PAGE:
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Rapid Protyping and advanced mold making
I have a first hand report on a roundhouse brick wall
in HO produced in injection molded styrene. The bricks
were reported to be the finest Terry Wegmann has seen
in plastic. The walls were CAD 'ed by the increasingly
productive Jim Booth, and the mold maker cut the
tooling with a focused laser cutter into the metal
Terry has been working with a Laser Tooling maker for
2 years to make molds for producing styrene SP
Overnight doors (and 2 other improved Youngstown 10-0
6' doors), the mold maker patiently waiting for the
CAD data to proceed.
I saw at Terry's work a large scale switch stand which
went from CAD to SL to wax to investment part. No hand
prototyping. Real Cool!
I don't see much time passing before complete laser
cut injection molded freight car kits (& RTR) becoming
available. The implications can be enormous- imagine
freight car kit construction returning to our shores!
Jon Miller <atsf@...>
The process is too slow to compete with resin and injection molded plasticbut is great for producing masters, either for resin kits or for ceramic
I know nothing about ceramic tooling inserts however I'm wondering if
the tooling (for injection styrene) would hold up for say 500 to 1000 kits?
Is this a range to make a styrene kit (using this process) profitable?
For me time has stopped in 1941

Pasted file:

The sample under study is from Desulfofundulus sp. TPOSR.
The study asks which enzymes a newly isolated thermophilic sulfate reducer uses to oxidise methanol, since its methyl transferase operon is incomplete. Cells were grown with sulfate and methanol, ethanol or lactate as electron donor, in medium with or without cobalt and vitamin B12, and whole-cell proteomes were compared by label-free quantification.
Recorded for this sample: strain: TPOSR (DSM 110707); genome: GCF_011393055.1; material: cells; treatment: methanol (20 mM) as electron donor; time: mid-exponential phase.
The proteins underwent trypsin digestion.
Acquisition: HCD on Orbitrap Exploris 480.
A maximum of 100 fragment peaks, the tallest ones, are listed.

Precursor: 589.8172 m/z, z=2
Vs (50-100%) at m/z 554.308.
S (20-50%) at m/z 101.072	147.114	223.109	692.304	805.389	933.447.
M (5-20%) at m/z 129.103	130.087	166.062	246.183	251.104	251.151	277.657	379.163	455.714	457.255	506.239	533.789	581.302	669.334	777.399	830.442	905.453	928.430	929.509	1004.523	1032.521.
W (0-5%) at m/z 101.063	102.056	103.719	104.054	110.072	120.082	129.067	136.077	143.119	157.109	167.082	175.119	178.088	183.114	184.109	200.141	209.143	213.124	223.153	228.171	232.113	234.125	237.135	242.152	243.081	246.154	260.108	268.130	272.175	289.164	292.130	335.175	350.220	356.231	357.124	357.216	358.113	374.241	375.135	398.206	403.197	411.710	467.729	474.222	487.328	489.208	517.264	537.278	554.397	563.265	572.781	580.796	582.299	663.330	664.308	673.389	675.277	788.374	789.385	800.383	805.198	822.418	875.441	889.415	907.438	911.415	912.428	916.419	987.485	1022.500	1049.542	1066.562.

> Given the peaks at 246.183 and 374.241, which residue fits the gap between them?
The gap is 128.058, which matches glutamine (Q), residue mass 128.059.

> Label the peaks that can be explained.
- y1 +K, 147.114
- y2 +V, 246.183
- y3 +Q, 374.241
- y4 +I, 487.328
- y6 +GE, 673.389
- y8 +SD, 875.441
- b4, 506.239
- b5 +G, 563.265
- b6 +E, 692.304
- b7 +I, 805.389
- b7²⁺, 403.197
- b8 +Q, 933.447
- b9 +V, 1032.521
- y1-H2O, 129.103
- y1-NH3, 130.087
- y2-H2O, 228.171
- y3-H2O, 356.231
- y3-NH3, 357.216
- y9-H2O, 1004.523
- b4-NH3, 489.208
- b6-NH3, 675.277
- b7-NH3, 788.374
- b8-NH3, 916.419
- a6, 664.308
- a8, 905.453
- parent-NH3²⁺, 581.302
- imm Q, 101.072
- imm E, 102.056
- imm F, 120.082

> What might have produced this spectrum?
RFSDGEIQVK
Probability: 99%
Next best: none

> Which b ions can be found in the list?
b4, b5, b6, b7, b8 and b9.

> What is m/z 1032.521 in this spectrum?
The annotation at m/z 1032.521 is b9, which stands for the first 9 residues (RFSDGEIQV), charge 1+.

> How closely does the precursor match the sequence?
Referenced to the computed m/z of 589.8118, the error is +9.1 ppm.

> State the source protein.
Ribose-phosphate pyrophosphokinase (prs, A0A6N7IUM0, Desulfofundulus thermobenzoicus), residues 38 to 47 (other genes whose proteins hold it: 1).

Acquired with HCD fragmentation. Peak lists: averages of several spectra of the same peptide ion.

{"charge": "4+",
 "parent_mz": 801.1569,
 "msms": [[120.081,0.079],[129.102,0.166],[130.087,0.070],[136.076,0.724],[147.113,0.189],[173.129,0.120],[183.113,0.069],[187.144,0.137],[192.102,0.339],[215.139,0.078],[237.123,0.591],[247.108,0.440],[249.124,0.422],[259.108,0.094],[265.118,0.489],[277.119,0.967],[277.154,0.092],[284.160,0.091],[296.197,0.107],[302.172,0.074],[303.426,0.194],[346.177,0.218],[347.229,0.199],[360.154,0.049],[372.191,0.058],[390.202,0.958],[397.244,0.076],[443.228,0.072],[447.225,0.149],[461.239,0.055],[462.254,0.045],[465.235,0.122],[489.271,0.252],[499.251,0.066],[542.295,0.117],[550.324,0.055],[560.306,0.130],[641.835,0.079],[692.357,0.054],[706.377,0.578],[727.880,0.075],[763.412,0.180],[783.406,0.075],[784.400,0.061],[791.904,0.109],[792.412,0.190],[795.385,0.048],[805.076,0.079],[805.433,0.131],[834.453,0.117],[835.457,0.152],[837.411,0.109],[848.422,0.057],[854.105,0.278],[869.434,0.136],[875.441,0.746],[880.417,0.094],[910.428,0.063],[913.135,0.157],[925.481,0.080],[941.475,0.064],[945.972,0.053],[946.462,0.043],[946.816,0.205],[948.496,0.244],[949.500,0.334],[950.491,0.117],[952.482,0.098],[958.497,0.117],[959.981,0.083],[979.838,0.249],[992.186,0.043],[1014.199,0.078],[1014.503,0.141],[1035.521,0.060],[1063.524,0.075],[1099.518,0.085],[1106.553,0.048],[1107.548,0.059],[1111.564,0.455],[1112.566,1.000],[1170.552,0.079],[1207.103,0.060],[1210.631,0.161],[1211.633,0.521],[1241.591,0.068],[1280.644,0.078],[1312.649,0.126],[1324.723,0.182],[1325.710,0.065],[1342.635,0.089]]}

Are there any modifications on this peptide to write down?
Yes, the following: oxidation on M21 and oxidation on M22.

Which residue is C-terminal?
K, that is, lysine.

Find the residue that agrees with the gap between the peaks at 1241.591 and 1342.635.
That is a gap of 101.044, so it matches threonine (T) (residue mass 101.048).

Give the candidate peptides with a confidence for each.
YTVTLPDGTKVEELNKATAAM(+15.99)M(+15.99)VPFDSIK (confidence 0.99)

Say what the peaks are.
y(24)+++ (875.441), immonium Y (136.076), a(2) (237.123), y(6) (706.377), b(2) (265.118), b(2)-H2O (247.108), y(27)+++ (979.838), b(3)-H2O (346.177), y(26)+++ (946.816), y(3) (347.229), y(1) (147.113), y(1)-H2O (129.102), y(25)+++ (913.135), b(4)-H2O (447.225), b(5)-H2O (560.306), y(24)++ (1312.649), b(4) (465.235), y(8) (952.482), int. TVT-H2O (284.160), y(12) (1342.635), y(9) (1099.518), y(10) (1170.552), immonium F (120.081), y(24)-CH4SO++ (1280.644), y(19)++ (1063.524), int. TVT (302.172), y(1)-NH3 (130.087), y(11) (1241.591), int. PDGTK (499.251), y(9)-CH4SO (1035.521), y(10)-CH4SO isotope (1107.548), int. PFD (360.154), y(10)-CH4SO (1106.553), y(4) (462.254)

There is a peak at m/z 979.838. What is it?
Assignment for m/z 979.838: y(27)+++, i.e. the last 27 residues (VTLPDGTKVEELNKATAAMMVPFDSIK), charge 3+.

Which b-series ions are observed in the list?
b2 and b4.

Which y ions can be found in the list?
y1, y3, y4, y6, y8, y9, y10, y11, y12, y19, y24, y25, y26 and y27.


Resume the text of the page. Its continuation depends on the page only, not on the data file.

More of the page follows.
Digitrax, Chief/Zephyr systems, JMRI user
NMRA Life member #2623
While the CAD/M and laser technologies are making advances, a large part of
the expense of tooling is still in the mold base and fitting the inserts to
The marketing of kits is not related to the cost of the tooling,- it is a
function of the demand for kits versus assembled cars. Even buildings are
now coming built up.....this is not because labor is cheap in China (it
still costs more to assemble and ship assembled parts than package kits) but
because (most) customers in the marketplace want to buy them that way.
Rapid prototyping has its most promising application in the creation of
masters for short production run kits.... something in between today's resin
kits and Intermountain / P2000 . I have been working with a company that
has a new technology machine that has the resolution to build Z scale rivet
sized detail into an acryic plastic part. The process is too slow to
compete with resin and injection molded plastic but is great for producing
masters, either for resin kits or for ceramic tooling inserts.
There is all sorts of good stuff coming and the technology is helping make
possible projects that would have not been possible five years ago!!
Ceramic tooling is used for some injection molded plastic kits that are
commercially available in both HO and N Scale.
I've heard that the Beyers (???) horses are molded from ceramic molds made
by the same company that supplies tooling
to a couple of manufacturers that make those kits.
The finish and fit of the molds can be pretty good..... although AFAIK
ceramic tooling has not been used for rolling stock.
The tooling isn't good for large numbers of shots, but certainly enough for
one-railroad prototype freight cars of specialized
interest. And if you guess wrong new inserts can always be made to replace
the worn-out ones for a fraction of the cost
of having a damaged aluminum or steel insert repaired or replaced.
Railroad Model Resources